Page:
BEFORE ADOPTING

¿WHAT SHOULD I CONSIDER BEFORE ADOPTING?

Adoption must be carefully considered, since bringing a new living being in a household will certainly result in some changes in our daily routine. Even though it will be a great source of satisfaction, we must take into account that a pet has a series of needs, for which we will be entirely responsible during the entire lifetime of the animal (food and veterinary expenses; spending a lot of our time with the animal…)

It is crucial that all family members agree on having a pet, as every member will be involved in  its care and education.

CHOOSING AN ANIMAL
When choosing an animal for adoption, we must take into account different aspects that will facilitate successful integration, both for the animal and the family.

Available time and space may be some of the factors to consider. It is also important to assess whether we have an active or a sedentary lifestyle, whether there are children or elderly people at home… Considering these factors is essential in order to choose the pet that best fits in the family. Should it be an adult or a puppy? Should it be large or small? Active or quiet? Although the final decision is yours, it’s important that you let our adoption counselors  advise you on which pet would best fit  into your life and household.

PRE-ADOPTION
DSCF2329Before bringing your new friend home, it would be ideal to come to the shelter and walk the dog several times. Thus, you can get a feeling about your future relationship. Think about it twice, since you’ll live with it for its lifetime. If we spend time with the animal in the shelter, we will become more and more familiar with it, so settling in will be easier.
The pre-adoption phase is a great moment for family members to reach an agreement on rules concerning the animals’s education.  Should it be allowed in the bedrooms or not, where will you feed it,  should it be allowed on the couch or not… These rules must be agreed upon before bringing the pet home, in order to implement them from the beginning. It is a common error to be too indulgent with the animal at first, and then we gradually try to teach the animal discipline. This makes it difficult for an animal to understand and comply with rules that have not always existed.
Before the animal is brought home, we’ll have to buy all those items we are going to need: food and water bowls, leash, collar or harness, bed or mattress (if the pet is not going to be allowed to climb up onto the couch, there should be a designated and  “appealing” place to sleep), chewing bones or toys (dogs find chewing quite relaxing; and it is important to remember that on the on the very first days, the many changes may stress out your pet).

SETTLING IN A NEW HOUSEHOLD

CONGRATULATIONS FOR ADOPTING A NEW FAMILY MEMBER:

When we adopt an animal, we must take a few things into account. Though it’s not always the case, abandonment or life in a shelter may turn into a traumatic experience. That’s why some animals may become more sensitive, distrustful or they may easily scare. In this case, establishing a connection with them may require specific work.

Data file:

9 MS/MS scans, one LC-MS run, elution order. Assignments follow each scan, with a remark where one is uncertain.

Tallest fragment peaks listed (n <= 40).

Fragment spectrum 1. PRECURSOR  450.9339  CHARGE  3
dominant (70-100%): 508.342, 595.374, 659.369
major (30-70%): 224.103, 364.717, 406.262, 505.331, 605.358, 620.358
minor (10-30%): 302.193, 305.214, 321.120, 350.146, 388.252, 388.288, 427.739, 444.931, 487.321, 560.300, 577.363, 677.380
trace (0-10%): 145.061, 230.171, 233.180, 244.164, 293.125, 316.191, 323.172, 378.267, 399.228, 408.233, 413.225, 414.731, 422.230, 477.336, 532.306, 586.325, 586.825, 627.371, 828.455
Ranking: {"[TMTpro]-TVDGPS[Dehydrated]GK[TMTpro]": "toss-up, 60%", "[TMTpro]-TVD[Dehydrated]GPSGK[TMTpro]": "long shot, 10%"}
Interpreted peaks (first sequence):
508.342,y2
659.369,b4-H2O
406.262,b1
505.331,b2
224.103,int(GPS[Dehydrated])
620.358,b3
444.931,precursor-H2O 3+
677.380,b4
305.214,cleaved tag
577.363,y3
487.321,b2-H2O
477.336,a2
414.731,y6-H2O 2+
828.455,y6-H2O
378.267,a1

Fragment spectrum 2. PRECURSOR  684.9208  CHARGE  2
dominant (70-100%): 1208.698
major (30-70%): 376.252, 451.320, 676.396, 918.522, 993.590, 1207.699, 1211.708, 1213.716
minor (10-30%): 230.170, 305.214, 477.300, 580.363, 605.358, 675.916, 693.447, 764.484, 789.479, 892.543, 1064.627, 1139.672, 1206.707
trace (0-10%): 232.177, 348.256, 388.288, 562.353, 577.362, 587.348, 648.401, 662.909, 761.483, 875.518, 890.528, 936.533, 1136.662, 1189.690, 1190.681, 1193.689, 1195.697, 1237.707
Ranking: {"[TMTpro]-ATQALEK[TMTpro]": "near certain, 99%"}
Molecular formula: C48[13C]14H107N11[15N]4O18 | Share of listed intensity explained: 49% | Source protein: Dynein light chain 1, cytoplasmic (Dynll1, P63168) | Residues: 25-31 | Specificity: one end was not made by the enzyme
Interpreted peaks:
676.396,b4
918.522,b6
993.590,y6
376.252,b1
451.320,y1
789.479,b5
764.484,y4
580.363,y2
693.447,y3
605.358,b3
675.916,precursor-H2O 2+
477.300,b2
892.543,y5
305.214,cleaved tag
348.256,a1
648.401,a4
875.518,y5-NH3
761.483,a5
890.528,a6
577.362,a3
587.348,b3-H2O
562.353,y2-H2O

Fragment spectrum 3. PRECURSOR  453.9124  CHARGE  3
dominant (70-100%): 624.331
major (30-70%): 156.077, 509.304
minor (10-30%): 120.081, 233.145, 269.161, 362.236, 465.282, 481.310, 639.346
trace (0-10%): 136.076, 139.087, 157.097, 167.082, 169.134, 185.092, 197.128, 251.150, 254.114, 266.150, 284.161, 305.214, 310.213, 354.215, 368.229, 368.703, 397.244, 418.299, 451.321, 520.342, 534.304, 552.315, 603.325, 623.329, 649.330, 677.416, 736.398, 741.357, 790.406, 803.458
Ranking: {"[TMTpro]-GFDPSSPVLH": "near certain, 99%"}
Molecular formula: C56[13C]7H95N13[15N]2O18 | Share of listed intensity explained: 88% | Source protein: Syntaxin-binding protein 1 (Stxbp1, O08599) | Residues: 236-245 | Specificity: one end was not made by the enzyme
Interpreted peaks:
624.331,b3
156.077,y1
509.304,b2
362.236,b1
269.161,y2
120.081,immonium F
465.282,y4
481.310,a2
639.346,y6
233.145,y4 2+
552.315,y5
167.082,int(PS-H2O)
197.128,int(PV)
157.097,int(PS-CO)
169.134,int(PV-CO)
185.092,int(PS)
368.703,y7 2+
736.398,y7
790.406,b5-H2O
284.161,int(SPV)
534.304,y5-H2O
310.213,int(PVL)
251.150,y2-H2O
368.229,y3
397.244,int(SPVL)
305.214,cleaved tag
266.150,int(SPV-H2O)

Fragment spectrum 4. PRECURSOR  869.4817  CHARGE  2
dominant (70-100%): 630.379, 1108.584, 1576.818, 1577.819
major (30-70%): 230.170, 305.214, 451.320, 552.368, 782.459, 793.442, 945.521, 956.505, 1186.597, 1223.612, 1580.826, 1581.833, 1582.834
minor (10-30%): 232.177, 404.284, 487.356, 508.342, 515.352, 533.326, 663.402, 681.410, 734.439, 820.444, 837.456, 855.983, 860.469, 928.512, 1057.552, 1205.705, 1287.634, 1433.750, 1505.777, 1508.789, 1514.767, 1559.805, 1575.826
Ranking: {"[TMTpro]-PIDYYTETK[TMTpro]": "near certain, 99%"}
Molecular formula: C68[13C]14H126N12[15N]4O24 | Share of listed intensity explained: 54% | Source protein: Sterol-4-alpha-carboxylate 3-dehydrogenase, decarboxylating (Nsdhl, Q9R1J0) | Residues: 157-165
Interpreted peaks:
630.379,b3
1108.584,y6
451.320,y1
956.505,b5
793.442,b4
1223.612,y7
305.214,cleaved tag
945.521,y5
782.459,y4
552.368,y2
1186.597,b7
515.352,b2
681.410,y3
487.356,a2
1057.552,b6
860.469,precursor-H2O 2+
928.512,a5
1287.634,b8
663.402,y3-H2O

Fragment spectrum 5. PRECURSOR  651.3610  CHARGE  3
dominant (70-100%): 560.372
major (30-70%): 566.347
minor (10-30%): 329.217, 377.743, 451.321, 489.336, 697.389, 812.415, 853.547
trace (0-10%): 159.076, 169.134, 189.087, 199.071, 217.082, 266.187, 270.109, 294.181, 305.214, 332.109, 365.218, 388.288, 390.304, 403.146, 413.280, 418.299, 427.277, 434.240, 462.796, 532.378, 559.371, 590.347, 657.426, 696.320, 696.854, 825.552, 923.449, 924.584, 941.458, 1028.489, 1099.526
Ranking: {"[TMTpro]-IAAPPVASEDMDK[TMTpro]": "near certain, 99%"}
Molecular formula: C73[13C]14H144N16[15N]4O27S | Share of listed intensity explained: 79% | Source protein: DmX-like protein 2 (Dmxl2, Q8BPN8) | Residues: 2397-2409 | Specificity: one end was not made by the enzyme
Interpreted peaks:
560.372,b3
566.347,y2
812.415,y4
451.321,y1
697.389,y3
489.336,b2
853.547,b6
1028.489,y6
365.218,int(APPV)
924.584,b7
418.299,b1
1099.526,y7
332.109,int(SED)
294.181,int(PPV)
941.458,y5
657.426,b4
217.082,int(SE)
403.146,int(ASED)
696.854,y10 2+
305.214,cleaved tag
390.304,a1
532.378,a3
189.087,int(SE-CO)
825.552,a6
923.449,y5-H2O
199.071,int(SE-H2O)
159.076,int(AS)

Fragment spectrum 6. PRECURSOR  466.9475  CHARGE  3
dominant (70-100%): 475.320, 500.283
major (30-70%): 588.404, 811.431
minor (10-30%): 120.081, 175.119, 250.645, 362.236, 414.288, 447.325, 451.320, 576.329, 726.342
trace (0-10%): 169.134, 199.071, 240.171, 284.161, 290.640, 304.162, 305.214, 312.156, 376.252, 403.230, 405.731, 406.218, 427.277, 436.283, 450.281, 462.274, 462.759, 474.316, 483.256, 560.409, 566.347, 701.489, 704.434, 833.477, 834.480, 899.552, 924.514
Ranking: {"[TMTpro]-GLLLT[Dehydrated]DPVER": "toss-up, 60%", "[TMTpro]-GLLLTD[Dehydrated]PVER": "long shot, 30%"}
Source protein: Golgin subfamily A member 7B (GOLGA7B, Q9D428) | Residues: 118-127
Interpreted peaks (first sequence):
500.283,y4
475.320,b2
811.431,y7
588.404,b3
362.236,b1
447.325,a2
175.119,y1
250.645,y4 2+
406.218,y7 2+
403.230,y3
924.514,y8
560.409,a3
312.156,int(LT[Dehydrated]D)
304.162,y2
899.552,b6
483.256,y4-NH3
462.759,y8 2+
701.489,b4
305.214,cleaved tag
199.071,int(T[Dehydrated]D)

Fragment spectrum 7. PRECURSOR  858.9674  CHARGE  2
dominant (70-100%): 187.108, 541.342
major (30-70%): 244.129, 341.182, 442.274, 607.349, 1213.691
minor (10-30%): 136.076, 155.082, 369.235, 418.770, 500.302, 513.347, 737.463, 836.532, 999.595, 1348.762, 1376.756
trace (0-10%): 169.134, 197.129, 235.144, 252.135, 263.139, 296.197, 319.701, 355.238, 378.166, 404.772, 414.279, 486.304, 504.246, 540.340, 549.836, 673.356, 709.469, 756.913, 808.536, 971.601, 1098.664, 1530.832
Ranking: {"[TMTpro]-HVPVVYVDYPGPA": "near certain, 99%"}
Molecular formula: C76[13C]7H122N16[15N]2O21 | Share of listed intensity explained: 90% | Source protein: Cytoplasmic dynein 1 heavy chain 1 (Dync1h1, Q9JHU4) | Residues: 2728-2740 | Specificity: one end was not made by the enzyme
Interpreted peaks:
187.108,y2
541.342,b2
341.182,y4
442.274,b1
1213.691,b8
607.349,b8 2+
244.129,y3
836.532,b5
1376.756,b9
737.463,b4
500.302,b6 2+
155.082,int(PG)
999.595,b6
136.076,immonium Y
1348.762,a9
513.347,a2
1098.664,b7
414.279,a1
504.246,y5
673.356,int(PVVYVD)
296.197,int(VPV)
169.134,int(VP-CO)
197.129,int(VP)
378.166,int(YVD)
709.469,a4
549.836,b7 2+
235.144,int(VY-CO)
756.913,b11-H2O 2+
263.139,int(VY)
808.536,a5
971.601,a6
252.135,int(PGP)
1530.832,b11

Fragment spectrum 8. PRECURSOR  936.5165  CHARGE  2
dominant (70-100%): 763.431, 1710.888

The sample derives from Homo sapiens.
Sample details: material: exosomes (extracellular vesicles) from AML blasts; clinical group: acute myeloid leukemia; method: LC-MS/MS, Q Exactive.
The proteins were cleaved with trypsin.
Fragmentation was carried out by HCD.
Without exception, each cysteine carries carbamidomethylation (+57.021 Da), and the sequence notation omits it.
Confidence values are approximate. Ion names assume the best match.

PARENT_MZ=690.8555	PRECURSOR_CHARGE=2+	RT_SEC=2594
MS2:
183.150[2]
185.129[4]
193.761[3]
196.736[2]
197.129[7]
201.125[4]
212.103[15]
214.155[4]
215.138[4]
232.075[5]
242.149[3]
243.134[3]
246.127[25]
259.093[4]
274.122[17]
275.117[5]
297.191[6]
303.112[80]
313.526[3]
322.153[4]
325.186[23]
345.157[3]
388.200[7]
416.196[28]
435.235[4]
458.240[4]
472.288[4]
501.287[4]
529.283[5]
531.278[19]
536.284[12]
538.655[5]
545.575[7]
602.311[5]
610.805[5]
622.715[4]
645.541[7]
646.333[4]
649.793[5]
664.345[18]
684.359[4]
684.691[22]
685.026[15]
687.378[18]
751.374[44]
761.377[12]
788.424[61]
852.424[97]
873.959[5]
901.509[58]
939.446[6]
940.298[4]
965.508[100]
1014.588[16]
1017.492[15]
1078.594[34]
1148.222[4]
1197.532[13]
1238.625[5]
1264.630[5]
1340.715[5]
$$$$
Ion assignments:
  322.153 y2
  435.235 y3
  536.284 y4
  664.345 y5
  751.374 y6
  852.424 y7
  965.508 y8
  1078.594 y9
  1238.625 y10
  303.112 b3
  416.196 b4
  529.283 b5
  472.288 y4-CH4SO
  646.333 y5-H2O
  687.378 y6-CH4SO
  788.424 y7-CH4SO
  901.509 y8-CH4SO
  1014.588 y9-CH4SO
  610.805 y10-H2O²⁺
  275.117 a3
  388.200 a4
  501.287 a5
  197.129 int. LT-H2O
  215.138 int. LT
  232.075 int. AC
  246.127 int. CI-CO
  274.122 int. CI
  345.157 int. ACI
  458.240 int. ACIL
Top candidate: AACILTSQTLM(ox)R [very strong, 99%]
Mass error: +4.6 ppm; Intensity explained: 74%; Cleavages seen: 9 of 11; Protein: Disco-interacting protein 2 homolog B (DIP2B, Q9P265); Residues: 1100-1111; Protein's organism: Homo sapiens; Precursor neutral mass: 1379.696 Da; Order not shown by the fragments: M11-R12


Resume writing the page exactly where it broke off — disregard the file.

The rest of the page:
This means that, mainly at the beginning we must be extra patient with it, and treat the animal in a extra friendly way without putting too much strain on it. The dog will probably need a 20-day adaptation period to start feeling comfortable in its new home. Let’s see which are the main steps to follow, in order to achieve a successful adaptation.
The following guidelines are based on our staff experiences throughout hundreds of adoptions. This experience shows us that every animal is different, and that we will hardly find two equal cases. Likewise, we will hardly find the same solution for every case. Even so, we think that the advice we provide you below may become a proper starting point to help your pet to settle in your home.

IDENTIFICATION:
It’s very important to identify your pet from the beginning. Besides a microchip implant, it is recommended that your pet wears an ID tag with your telephone number on it. In case your animal goes missing, it’s the fastest way to locate it.

ABOUT RULES:
Family members should agree on what to allow and what not to allow the pet to do. For example, in case we would rather the animal not get into the bedrooms, or jump onto the couch, we must communicate this clearly from the very start. We often make the mistake of at first allowing the animal to do whatever it wants to, and we don’t set clear limits, which then later we try to enforce. If we do set limits from the beginning, it’ll be easier for the animal to “accept” them. If we don’t do that, our pet won’t understand why it shouldn’t behave in a manner it was allowed to before.

It is also important to make it  clear from the start where it should sleep and be feed.

ARRIVING AT HOME:
For the first day, it’s convenient for the animal to stay home in a safe and quiet atmosphere, which will allow the pet to sniff and look around the area. In order to let it know each family member, it could be a good idea to allow the animal to approach each one by itself, instead of being ourselves who approach it. It’s a common error to pay too much attention to it during the first days. This may cause dependency, which could eventually turn into a problem. We must help the dog to manage diverse situations by itself.  In case you own a spacious house with garden, it might be a good idea if the dog stayed home for a couple of days before taking it somewhere else. This way, your pet will learn that this is its home. Excess stimulation during the first days may cause an increased level of anxiety.